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When Does a Contract Starts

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When Does a Contract Starts

Post  Rutaihwa on Tue Oct 22, 2013 8:39 pm

I come across that topic from the web site answered by Thomas Swartz Attorney. This topic also can be share by Forumn members
I signed the contract "selling" him my portion of the business on Sept 20 of last year. I did not sign it with him as a witness and I did not see him sign it at all either. Next to my signature on the contract is the date I signed, there is no date next to his. I did receive my copy of the signed contract on October 5th. When does the contract "start"?

I feel that since I did not receive a copy for three weeks, that the contract and the agreements in it are not in effect until both parties have signed copies.


It is not important to a contract that the parties to the contract witness each other place their signatures on a written contract. And the question - "When does the contract "start"?" is perhaps not the correct phrasing that the law would ask.

Under formal contract theory, every contract must have six elements: an offer, an acceptance, consideration [something of value that each party exchanges], a meeting of the minds as to the terms of the contract, capacity and legality. [Capacity and legality do not appear to come into play in your situation]. The key elements in your situation are the offer and acceptance.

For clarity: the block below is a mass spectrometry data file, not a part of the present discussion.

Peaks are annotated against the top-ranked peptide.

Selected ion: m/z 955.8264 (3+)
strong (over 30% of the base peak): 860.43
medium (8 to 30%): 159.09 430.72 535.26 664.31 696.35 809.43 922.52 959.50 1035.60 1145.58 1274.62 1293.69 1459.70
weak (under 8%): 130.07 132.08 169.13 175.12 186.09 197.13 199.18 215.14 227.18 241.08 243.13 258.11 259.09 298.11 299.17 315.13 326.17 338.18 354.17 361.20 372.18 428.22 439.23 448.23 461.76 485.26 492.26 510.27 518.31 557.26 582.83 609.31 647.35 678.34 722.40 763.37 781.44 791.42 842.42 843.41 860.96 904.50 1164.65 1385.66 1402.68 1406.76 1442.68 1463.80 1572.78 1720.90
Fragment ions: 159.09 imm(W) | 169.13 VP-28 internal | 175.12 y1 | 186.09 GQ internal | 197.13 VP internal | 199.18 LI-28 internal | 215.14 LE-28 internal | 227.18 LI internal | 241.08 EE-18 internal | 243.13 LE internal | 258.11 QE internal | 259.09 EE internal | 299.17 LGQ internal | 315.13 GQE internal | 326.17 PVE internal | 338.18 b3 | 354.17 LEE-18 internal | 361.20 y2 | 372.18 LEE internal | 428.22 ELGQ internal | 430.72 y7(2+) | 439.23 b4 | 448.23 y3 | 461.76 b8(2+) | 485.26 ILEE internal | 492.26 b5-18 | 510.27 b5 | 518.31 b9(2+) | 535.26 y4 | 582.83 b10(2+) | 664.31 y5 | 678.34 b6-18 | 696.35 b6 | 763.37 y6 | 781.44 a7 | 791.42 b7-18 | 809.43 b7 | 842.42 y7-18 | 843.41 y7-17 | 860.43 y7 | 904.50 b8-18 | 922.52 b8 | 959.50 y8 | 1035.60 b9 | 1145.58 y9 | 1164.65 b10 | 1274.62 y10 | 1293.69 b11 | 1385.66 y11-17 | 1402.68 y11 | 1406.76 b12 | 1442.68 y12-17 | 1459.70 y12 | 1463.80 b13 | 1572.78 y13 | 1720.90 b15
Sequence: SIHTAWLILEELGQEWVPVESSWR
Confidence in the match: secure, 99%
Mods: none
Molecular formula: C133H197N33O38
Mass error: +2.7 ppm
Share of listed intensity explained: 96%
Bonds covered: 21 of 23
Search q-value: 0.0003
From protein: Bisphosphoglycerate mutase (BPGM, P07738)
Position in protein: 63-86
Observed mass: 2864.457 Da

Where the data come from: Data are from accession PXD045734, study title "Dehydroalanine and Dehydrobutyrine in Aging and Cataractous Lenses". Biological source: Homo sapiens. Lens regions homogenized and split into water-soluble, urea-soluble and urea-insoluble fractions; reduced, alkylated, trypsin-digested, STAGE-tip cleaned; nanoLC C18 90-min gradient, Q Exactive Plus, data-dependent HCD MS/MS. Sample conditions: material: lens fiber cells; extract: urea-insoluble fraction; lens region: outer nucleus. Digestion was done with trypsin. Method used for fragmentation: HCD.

A contract is said to come into existence when acceptance of an offer has been communicated to the offeror by the offeree. In your situation, from what you have written, it appears that your former business partner offered to purchase your portion of the business, the both of you came to a meeting of the minds by placing the terms of the contract in written terms, and you accepted by placing your signature on the written contract. In addition, it appears that you communicated your acceptance by delivering a copy of the written contract with your signature to your former business partner.

The fact that your business partner placed his signature on the contract also indicates that there was an acceptance on his part. The fact that the date is not next to his signature is not critical. When it comes to the enforcement of contracts, if the contract is signed by the party against whom enforcement is sought, then enforcement can be had against that party. Thus, since your signature is full and complete on the contract, it would appear to me that your former business partner would be able to enforce it against you if he chose to do so. The fact that it took three weeks for both of you to have signed contracts in their possessions is not important. Again, the contract comes into being when the offeree communicates acceptance to the offeror.

As indicated, the question of when a contract "starts" may not exactly be the right question to be asking. Rather, it is more important to know when you are obligated to perform your portion of the contract, and this of course would be determined by the terms of the contract. For instance - when does the contract indicate that you must deliver possession of the business to your former business parter, and when must the former business partner make payment.

I know that this may not be a desirable answer for you, but from what you have indicated, I believe the business partner would be able to enforce the contract against you if he chose to do so.

Good luck to you.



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